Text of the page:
The Rise of the Italian Dubbing Industry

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[Average read time: 4 minutes]

photo by Marco Chilese

Historical Background

The Jazz Singer (1927) was the first feature film with sound, and soon thereafter sound with picture became the normal movie-going experience. Seeking to tap into the Italian market, American studios would have their films dubbed by Italian-American actors, despite their strong American accents. This led to an early “dubby” quality of Italian dubbing, i.e., awkward, non-native Italian voice dubbing.

However, dubbing studios were soon established in Rome (where most Italian dubbing studios are to this day) leading to more authentic, native Italian dubbing. Subtitles were forgone for dubbing as there was still a large illiterate, non-English speaking Italian population at the time. Dubbing also received a government push: in 1930, Italian dictator Benito Mussolini banned the use of foreign language in film. Mussolini’s power grew alongside a fervent Italian nationalism and the censorship of political ideas that opposed his party (this is similar to Germany’s own use of dubbing for historical censorship). Dubbing was thus co-opted by Mussolini’s dictatorship to fulfill these ends.

Thus, every foreign film that came into Italy around this time was dubbed into Italian. Dubbing studios became more developed and the quality of dubbing improved over the years. Even Italian films were dubbed to preserve a high level of audio fidelity and diction into the 1970s, but the practice has tapered down as on-set recording technology has improved. 

Italian audiences since the 1930s have thus become accustomed to watching foreign films and TV shows dubbed in Italian. This preference and practice continues to this day, with only a few movie theaters in Rome presenting foreign films in their original language with subtitles.


photo by Dorian Mongel

The Craft and the Stars of Italian Dubbing

Each year in Rome, the “International Grand Prize of Dubbing” is held. The award ceremony honors the generally invisible Italian dubbing stars of the silk screen. In 2019, Adriano Giannini, as if foreshadowing Joaquin Phoenix’s own Oscar win, won a dubbing award for providing Phoenix’s Italian voice in the Joker.

Giannini may have learned a thing or two from his father, the iconic Italian actor and voice acting legend, Giancarlo Giannini, who has been Al Pacino’s official Italian voice for over a decade. The older Giannini even earned the praise of the famously fastidious director Stanley Kubrick, who went on record to voice his appreciation for Giancarlo Giannini’s Italian dubbing of the characters HAL 9000 and Jack Torrance in Kubrick’s films 2001: A Space Odyssey and The Shining, respectively. Fun fact: the elder Giannini also voiced the Joker in Tim Burton’s 1989 film Batman.

This all must be done while also capturing the nuances, wordplay/jokes, figures of speech, etc…present in the source material and translating it into the final Italian dubbing, though this process is imperative for quality dubbing in any language. Voice actors who enjoy the work and have strong acting chops are also essential for quality dubbing. Up-and-coming Italian voice actress Marianna Liguori shares, “Dubbing is as exciting as doing live theater,” she said. “There is a real technique to it. You need to be good.”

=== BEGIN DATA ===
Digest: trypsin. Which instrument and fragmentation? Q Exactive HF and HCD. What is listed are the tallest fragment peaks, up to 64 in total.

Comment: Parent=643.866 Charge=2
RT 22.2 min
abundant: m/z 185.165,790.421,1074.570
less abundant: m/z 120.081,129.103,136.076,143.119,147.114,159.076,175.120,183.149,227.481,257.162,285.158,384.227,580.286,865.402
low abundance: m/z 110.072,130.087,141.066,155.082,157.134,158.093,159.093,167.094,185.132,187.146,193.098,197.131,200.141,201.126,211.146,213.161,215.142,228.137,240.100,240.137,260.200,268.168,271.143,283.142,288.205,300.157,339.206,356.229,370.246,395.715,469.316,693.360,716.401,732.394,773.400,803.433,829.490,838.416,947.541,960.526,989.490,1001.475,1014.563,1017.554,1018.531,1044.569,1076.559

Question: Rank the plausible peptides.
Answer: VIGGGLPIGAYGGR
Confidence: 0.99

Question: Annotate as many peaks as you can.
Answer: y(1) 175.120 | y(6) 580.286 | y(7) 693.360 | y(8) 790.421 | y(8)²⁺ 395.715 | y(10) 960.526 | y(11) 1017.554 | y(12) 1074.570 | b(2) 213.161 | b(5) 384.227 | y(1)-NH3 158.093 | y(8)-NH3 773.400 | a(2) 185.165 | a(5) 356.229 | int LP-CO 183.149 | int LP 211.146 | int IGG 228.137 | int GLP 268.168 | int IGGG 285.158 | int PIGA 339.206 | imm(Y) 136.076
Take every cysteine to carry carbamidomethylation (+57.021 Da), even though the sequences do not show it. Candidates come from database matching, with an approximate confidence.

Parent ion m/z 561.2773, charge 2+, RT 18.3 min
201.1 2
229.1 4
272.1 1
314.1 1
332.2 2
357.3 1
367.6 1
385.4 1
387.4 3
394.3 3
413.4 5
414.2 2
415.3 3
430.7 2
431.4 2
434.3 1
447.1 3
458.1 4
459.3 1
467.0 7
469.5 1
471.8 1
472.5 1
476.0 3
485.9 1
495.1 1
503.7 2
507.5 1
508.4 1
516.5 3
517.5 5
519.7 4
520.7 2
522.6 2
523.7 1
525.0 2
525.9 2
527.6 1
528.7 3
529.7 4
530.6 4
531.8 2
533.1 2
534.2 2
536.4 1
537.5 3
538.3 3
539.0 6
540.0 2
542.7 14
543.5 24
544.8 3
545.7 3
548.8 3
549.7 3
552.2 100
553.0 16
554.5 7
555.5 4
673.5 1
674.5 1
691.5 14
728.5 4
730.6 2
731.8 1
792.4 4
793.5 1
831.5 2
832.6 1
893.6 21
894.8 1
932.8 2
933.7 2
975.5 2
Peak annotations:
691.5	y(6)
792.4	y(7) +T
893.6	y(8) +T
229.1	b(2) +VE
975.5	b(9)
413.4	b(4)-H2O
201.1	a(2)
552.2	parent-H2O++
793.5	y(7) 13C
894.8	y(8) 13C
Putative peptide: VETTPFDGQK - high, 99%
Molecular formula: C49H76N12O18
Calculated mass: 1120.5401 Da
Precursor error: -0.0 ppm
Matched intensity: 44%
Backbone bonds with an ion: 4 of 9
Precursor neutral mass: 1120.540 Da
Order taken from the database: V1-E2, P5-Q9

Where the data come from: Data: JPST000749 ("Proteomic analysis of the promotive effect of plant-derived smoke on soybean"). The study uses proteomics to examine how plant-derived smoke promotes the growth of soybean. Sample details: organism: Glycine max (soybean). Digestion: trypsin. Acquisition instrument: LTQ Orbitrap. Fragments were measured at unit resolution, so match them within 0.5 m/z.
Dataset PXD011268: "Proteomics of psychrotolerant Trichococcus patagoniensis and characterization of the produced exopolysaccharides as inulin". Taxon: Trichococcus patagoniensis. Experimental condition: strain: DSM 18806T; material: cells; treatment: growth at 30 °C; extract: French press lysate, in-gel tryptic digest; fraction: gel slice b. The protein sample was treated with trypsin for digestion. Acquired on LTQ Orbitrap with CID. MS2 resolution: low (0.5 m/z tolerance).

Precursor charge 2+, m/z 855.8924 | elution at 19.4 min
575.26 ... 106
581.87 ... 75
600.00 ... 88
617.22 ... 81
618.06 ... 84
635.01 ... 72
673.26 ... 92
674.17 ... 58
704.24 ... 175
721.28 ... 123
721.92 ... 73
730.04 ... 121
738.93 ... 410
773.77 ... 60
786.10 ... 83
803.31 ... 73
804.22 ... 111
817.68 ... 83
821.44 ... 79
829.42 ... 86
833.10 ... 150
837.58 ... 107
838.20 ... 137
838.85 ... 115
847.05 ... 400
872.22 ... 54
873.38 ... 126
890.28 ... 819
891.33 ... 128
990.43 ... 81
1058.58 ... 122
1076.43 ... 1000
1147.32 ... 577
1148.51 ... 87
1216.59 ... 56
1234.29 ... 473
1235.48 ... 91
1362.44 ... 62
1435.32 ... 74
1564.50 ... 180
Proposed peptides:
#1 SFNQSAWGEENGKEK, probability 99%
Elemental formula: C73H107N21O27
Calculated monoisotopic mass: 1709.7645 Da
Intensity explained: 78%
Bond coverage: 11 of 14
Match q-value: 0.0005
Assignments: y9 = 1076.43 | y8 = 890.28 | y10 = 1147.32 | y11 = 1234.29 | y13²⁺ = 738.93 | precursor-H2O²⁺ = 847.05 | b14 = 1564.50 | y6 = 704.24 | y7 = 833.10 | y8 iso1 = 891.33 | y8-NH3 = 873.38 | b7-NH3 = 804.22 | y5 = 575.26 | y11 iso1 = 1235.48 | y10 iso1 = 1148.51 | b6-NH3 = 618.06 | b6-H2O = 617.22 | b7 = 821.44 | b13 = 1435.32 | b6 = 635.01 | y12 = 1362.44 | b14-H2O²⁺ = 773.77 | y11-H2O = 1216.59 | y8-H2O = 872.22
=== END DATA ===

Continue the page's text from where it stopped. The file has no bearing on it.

photo by Ilnur Kalimullin

Arguments Against Dubbing

The argument of dubbing versus subtitling has received renewed attention with Parasite‘s Best Picture win at the last Oscars. The film’s director/co-writer, South Korean Bong Joon Ho, stated that people should be more accepting of subtitled films.

One of the arguments raised against dubbing is that there is a loss of region-specific accents and the cultural implications that they represent in the story. In The Accused (1983), the main character (a working class woman played by Jodie Foster) calls her mother who has a distinct accent and tone indicative of someone from a poor background. However in the Italian dubbed version, the mother is dubbed with an upper-class Milanese accent, which diverges starkly from the original content. This may have been a creative choice; however, this is just a guess as we’re not sure of the intention behind the choice. When it comes to dubbing, studios should work closely with the client to see what choices are in line with the client’s vision. Generally, culturally equivalent accents should be found (countryside, urban, low/high class accents, etc…) unless the client says otherwise.

Another argument against dubbing is English fluency. In a recent study, Italy ranked the lowest in English proficiency in the European Union. One writer argues that this is because nearly all the English-language films in Italy are only available dubbed, whereas countries like Sweden or Denmark—which watch films in their original language—have improved English proficiency.  However, a counter-example to that would be Germany, which ranks high in English proficiency, but, like Italy, also prefers dubbing over subtitling.

Regardless of if you’re pro-dubbing or pro-subtitling, it’s clear that many Italians prefer dubbing and that Italy has developed a robust, strong dubbing industry that’s here to stay. We hope everyone in Italy is staying safe.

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